This suggests an induction: we claim that for all and then we consider
By the induction hypothesis, all terms vanish except the first, leaving
which completes the induction.
Returning to the problem at hand, we see that is such that
If then we are done, because by the prohibition on nilpotent elements. The case of is somewhat trivial. If , we may rewrite as where the degree-zero coefficient of is non-zero, and then the above analysis goes through by using the coefficients of rather than those of .
Here is a clever and subtle proof of this result due to this math.stackexchange.com post.
Let non-zero be of minimal degree such that and write . Suppose that there does not exist any such having .
If all of the coefficients , annihilate , having , then we would certainly have
for every . However, this would lead to
contradicting our supposition that no such exists.
Therefore if we accept that no such exists, then some coefficient fails to annihilate . In particular, there is a largest index such that . Now,
because for . Expanding this product, it is seen that so that because we have previously determined that . We had supposed that was the non-zero polynomial of least degree which annihilated , but now we are forced to conclude that as well. This contradiction proves our result.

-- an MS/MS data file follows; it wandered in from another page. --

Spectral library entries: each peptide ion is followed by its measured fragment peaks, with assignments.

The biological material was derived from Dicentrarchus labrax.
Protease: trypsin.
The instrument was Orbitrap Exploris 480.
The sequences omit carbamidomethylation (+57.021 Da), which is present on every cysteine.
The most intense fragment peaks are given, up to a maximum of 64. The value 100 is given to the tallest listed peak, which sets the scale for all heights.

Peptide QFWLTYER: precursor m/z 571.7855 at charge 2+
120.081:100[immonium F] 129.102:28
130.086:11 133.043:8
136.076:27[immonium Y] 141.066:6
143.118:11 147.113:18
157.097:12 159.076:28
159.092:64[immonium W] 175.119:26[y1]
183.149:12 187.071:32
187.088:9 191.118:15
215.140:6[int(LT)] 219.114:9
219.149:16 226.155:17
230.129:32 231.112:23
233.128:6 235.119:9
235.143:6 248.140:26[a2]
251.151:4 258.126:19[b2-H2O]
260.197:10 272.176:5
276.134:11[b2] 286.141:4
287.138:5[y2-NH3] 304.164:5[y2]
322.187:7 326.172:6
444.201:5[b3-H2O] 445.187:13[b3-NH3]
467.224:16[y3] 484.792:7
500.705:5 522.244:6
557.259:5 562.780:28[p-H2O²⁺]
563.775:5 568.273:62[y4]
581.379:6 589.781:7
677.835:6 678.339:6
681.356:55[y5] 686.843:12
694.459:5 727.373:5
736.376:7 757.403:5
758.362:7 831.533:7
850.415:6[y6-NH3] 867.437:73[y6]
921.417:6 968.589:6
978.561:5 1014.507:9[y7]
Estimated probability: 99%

The above proof does not exhibit any concrete element of which sends to zero. A constructive proof shows that every coefficient of must indeed annihilate (contrast with the second paragraph) and has us conclude that
There is intuition to be gained here from writing
where , and then “Taylor expanding”:
Roughly speaking, this should only make sense when (1) is invertible, and (2) the series terminates due to nilpotency. Now we seek to formalize this argument.
One way of doing so is to postulate this lemma: Let be a commutative, unital ring and let non-zero be nilpotent with . Then is a unit. Proof: Indeed, if we try the “Taylor expansion” as an inverse, we find